Most people eagerly await their retirement so they can relax and enjoy at home. But there are exceptions
Divya Simha Dasa (Devidas Vaidya), 70, from Mumbai is a person who does not believe in retirement – in fact he feels real work begins now. After working with Pfizer India for over 33 years and entering into its Hall of Fame for community and social service, Divya Simha wanted to do something more. Village development, women’s empowerment, health and education were some activities in his agenda.
But before starting to work on these goals, he wanted to lay the right foundation. He explains, “I was convinced that material problems couldn’t be solved using material solutions; these problems need spiritual solutions. Whether it is poverty, malnutrition, exploitation of women, health, illiteracy, or any other social issue, all problems are rooted in one thing: spiritual ignorance, or ignorance of our spiritual identity. Once you address this issue, every problem can be efficiently handled and everything will fall in proper place.”
Divya Simha felt that the best way to undertake spiritual education is by spreading the knowledge of Bhagavad-gita, the jewel of India’s spiritual wisdom. Srila Prabhupada’s commentary on the Gita verses left no room for doubt about one’s goal and purpose in life.
He decided to approach schools in the Uttara Kannada district in the southern Indian state of Karnataka. Upon approaching the school authorities in various villages, he found that they lacked even the basic facilities like tables and chairs and uniform for the children. After supplying these items, he requested the teachers to take copies of Bhagavad-gita so they could begin teaching spiritual principles to the children. He also informed them about the importance of meditation and taught them to chant the Hare Krishna mahamantra.
The teachers dutifully followed this instruction. Every day during morning prayers, schoolchildren would gather around Tulasi Devi and would chant the Hare Krishna mantra for a few minutes. This simple activity seemed to have miraculous effects in inconceivable ways. The overall liquor consumption in the village dropped by 75%. Ten families have started observing Ekadasi fast, and fifteen families have taken up the regular chanting of Hare Krishna mantra on beads.
Inspired by this example, fourteen other schools in nearby villages also introduced the chanting of Hare Krishna mantra during their morning prayers. Copies of Bhagavad-gita soon entered their school libraries.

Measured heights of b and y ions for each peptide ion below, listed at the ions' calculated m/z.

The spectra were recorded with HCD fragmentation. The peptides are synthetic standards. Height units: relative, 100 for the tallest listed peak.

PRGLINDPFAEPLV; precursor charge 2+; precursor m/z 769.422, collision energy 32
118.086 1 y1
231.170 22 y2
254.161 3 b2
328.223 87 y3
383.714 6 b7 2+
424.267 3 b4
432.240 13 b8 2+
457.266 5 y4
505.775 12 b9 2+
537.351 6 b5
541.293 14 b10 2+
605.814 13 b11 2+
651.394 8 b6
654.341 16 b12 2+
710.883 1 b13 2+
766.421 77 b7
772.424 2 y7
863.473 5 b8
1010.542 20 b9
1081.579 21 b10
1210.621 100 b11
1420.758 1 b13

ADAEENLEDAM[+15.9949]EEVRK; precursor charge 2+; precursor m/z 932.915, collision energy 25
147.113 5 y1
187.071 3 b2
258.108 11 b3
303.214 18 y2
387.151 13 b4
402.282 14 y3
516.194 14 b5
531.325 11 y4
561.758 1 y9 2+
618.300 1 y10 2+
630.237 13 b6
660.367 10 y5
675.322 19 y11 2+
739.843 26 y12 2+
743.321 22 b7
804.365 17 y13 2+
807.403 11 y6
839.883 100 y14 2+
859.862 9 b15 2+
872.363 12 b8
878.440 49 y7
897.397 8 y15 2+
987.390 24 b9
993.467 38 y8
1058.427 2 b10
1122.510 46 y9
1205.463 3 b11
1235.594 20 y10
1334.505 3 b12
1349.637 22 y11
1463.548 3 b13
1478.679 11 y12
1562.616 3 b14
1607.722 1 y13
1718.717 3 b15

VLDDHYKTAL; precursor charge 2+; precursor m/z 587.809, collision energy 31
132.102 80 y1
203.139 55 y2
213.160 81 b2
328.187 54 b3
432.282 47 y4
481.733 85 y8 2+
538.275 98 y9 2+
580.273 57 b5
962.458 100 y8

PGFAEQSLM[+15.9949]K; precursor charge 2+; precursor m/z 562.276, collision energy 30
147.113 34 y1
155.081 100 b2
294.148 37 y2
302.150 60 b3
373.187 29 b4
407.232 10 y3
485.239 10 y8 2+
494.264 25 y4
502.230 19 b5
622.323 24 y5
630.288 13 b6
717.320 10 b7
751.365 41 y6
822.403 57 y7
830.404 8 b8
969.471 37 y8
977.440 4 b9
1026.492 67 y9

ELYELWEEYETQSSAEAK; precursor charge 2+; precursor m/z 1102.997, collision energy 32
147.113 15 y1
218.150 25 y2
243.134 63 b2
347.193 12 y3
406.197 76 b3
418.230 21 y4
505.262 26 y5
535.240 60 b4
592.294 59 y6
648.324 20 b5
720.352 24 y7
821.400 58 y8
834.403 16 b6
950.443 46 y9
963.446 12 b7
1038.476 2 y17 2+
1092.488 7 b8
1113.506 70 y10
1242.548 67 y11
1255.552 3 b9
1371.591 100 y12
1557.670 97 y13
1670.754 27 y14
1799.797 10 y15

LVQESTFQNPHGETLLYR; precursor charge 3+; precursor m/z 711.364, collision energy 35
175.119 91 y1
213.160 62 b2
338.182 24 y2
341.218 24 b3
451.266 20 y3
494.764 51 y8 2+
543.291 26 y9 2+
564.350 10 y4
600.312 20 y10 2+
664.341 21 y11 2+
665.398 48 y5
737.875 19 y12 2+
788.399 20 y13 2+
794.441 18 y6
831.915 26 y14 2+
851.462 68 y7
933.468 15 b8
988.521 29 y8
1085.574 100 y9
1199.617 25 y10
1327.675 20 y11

Divya Simha felt extremely inspired by this success, and he committed himself to cover the entire district of Uttara Kannada. He thought it would be easy to cover all schools if he approached the Block Education Officer (BEO) of each taluka. He would fix appointments with them, and on the appointed day he would travel all the way from Mumbai to meet them. But they were scattered in far off towns, and bureaucratic delays made meeting with them very difficult. During such long waits, he often had to skip meals because he could not get proper vaiñëava diet. Or he would survive on simple curd rice and milk for days together.
Another major obstacle was the so-called secular approach of Indian intellectuals. Promoting Bhagavadgita was considered communal, and the teachings of Bhagavad-gita were misunderstood as sectarian that addressed only a particular class of people. “In Urdu schools, they promote the teachings of Koran,” Divya Simha argued, “and in Christian schools the children are taught from the Bible. What is the harm if certain schools teach from the Bhagavad-gita?”
His persistent efforts finally convinced one BEO, who agreed to keep copies of Bhagavad-gita in 100 government school libraries. Soon other BEOs followed, and in the next four years, 1609 school libraries of Uttara Kannada received copies of this transcendental literature.
Besides school libraries, Divya Simha successfully placed copies of Bhagavad-gita and other Srila Prabhupada’s books in 220 Gram Panchayat libraries and in the library of Indian naval base in Karwar, Karnataka. Srila Prabhupada used to say that if a person read one verse or even half a verse of the Bhagavad-gita, he would derive great benefit, and the doors of liberation will fling wide open for him. Divya Simha continues to strive tirelessly to fulfill Lord Caitanya’s vision of taking Krishna consciousness to every town and village.
For the last several years, Divya Simha is involved in a project called Hare Krishna Vana Mahotsava, where he distributes fruit trees to poor villagers. “If every villager has a mango, jackfruit, lemon and other fruit-bearing trees, they can easily earn Rs. 100,000 every year,” he explains.
As part of rural development, he is trying to ensure that every family in a village has a cow, which can provide excellent manure in the form of cow dung and cow urine. He also wants to ensure that every home has a toilet, so village women do not have to face any inconvenience.
In his native village of Madiangadi, he is teaching the villagers the traditional art of organic farming. Vishnu Naik from his village, expressing his gratitude to Divya Simha , recalls, “Six years ago, I had three cows. After taking up organic farming, my farm production has increased by 50 per cent. Today I own 24 cows, and I make more money by selling compost.” Naik’s success has inspired many villagers to emulate him, and many have started migrating from the cities back to their villages.
Divya Simha has a message to share with everyone: “There are about 630,000 villages in India. I request every senior citizen of India to reach out and adopt at least one village and make use of their field of expertise in village development.”
Mukundamala Dasa is the subeditor of Back to Godhead’s Indian edition.